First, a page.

Travelling in Extreme Heat


Customer Advice

Here are a few tips to help you keep comfortable in hot weather:Photo of a woman drinking from a water bottle with a sunny background

  • Carry water with you
  • Do not board a train service if you feel unwell. If you are travelling and feel unwell please get off at the next stop and seek help from station staff
  • Avoid pulling the passenger alarm between stations, as help can be more easily obtained with the train in a platform and not standing stationary on a railway line

We work hard to keep you moving in hot weatherA train heading north from Paignton (in the distance) to Torquay​​​​​​​

  • ​​​​​​​On the railway, hot summers can be just as challenging as freezing winters. Hot weather can affect the rails, overhead power lines and the ground on which the railway is built.
  • We work hard to get passengers where they need to go, safely and on time by minimising the impact of hot weather on the railway. 
  • We plan ahead to do all we can to prevent incidents that cause disruption and, when the weather gets hot, we make sure we’re ready to respond to problems quickly.



Hot weather can cause the steel rails to expand and buckle

Our network is made up of thousands of miles of steel track. Steel absorbs heat easily and track can get up to 20 degrees hotter than the air temperature. 

When steel gets hot it expands. The rails become longer and start pushing against the pieces of track next to them. This can damage the equipment that detects where trains are and helps us keep trains a safe distance apart. When this happens, we stop trains to keep everyone safe. If there is no room for the rail to expand, the rail can buckle and we need to close the line to fix it before trains can run again. When we stop trains or close a line, this causes delays.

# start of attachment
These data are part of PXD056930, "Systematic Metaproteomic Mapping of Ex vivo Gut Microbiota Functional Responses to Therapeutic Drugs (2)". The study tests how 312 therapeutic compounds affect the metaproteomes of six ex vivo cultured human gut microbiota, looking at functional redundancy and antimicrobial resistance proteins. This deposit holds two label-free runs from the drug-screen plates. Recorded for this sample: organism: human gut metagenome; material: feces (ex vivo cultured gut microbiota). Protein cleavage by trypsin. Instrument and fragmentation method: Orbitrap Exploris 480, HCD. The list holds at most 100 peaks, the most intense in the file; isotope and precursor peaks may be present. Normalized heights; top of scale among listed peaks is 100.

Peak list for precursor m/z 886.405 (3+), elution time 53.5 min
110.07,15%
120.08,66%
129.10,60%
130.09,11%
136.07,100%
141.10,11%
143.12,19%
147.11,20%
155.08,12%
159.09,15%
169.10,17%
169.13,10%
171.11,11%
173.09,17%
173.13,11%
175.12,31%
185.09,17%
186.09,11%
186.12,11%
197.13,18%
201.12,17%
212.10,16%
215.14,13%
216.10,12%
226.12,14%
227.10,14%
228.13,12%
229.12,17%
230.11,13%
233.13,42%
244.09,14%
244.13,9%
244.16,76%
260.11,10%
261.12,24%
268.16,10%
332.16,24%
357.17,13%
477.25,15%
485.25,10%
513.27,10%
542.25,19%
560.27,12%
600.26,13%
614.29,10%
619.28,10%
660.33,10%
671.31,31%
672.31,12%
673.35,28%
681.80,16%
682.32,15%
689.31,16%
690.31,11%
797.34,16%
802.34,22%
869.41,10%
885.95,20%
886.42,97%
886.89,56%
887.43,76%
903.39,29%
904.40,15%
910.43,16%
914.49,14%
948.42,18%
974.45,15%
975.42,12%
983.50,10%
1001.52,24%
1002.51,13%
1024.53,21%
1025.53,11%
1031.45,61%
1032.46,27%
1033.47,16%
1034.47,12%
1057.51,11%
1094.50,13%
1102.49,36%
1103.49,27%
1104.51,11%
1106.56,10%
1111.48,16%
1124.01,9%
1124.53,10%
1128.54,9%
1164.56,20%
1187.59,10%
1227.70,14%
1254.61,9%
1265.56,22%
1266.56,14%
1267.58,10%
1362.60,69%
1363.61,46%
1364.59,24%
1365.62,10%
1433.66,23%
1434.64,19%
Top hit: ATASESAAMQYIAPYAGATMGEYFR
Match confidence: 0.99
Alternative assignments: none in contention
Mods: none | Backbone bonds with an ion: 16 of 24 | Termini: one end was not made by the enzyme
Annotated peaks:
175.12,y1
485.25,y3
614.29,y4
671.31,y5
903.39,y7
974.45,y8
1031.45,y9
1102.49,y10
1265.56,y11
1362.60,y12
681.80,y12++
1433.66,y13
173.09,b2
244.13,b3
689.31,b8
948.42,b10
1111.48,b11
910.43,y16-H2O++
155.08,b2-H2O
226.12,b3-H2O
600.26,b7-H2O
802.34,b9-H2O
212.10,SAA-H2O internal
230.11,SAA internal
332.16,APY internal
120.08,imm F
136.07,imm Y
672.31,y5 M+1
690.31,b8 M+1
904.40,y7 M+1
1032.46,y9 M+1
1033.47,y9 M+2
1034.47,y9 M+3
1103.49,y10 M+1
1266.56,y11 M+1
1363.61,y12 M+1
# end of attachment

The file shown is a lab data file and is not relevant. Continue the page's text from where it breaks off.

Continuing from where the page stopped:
Did you know?

We have hundreds of Extreme Weather Action Teams on standby across the country, ready to respond quickly to fix any problems that might cause delays.


Hot weather can also cause overhead power lines to expand and sag

In hot weather, the overhead lines that provide power to the trains can expand and sag. To avoid damaging the lines, trains must travel more slowly. 
If the overhead lines are damaged, we have to cancel or divert train services until they are fixed. This causes delays for passengers.

Modern overhead lines, which are used on the majority of Britain’s rail network, are much less affected by hot weather. They have auto-tension systems with balance weights or springs that adjust to different temperatures. But older overhead lines have fixed tension and are more vulnerable.

We work hard to minimise delays caused by overheated power lines:

  • We adjust the height and tension of our older overhead power lines in summer to help prevent sagging. 
  • We sometimes introduce temporary speed restrictions to minimise the force on the overhead power lines. Speed restrictions reduce the risk of damage and keep services running but they can cause delays. We have to balance the inconvenience of delays to passengers against the risk of the greater disruption that would be caused if we need to fully close the line.
  • We are replacing old overhead lines with modern, more resilient auto-tension power lines.

Prolonged drought can affect the track

Long periods without rain can mean the ground underneath the tracks dries out and shrinks, creating pothole-like cracks. Much like on the roads, trains can’t run at full speed over these defects and slow down to keep everyone safe.

We work hard to minimise delays caused by drought:

  • We may introduce temporary speed restrictions in affected areas to reduce the force on the track.
  • We work with train operators to monitor the track closely and identify the need for maintenance caused by drought. Where the soil has significantly cracked, our engineers add more stone to support the tracks and machines realign the rails.

The railway viaduct at sunny day in English Midlands​​​​​​​


Last updated:   13 July 2022